National Louis University - National Yearbook (Chicago, IL)

 - Class of 1931

Page 1 of 168

 

National Louis University - National Yearbook (Chicago, IL) online yearbook collection, 1931 Edition, Cover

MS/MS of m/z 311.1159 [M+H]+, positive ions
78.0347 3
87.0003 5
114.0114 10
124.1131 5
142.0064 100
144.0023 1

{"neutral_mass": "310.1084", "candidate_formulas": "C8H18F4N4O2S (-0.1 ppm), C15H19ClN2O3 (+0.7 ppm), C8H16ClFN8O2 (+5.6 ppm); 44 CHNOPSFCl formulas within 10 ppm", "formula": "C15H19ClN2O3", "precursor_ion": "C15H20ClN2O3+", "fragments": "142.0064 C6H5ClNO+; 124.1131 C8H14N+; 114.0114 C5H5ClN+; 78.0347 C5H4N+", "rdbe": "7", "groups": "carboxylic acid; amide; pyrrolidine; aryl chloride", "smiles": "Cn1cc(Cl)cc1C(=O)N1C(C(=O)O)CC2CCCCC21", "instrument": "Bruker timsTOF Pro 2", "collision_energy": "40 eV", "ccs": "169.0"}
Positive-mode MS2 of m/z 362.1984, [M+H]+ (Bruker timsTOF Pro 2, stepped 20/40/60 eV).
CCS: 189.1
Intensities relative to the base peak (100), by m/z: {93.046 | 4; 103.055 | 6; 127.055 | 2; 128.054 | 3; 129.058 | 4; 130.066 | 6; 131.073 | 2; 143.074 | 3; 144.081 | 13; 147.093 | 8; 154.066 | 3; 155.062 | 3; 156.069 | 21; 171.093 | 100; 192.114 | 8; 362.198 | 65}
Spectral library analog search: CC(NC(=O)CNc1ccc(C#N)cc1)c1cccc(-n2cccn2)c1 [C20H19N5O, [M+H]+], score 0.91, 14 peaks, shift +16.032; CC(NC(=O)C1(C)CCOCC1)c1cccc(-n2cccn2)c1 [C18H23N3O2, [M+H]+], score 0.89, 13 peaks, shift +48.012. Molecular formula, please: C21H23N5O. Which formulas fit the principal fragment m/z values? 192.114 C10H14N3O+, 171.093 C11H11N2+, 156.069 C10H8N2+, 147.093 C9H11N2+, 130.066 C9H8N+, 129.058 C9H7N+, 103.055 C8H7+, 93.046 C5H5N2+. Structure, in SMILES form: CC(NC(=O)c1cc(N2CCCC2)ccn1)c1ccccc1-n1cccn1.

Cover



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Text from Pages 1 - 168 of the 1931 volume: